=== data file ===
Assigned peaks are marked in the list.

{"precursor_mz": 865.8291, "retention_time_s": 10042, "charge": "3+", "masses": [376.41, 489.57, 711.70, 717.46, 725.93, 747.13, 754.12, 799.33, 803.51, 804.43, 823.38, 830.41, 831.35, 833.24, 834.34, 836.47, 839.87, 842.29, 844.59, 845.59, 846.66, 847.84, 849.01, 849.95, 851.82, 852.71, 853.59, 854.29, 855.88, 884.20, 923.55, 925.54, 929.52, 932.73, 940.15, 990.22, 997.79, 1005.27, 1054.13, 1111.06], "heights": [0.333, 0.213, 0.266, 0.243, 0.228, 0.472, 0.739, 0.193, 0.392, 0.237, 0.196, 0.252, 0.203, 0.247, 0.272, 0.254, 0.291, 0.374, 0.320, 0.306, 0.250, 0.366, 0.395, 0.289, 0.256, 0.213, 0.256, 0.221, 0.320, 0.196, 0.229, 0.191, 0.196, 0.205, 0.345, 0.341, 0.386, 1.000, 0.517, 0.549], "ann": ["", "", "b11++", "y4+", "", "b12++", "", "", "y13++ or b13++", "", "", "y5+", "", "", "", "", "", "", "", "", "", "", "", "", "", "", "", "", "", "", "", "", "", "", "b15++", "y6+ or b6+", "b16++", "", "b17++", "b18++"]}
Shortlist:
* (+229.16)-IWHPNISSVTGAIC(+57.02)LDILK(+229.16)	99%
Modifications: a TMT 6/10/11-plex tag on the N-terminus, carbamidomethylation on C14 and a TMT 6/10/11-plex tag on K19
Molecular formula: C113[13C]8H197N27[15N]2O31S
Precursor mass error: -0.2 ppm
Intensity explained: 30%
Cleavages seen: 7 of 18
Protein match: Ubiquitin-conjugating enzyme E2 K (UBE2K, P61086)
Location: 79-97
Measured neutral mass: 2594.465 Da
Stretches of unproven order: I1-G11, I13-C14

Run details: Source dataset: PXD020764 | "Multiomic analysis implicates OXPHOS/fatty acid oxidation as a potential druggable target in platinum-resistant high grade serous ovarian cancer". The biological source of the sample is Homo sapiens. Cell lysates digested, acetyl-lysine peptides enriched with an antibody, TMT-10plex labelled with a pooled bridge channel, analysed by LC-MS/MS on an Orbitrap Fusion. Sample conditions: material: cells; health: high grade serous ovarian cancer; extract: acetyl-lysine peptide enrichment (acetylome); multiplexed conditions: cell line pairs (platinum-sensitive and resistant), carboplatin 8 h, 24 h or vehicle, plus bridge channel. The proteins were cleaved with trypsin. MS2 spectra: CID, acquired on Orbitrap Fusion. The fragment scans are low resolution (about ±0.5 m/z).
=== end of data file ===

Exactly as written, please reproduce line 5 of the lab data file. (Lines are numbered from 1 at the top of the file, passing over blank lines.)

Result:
Modifications: a TMT 6/10/11-plex tag on the N-terminus, carbamidomethylation on C14 and a TMT 6/10/11-plex tag on K19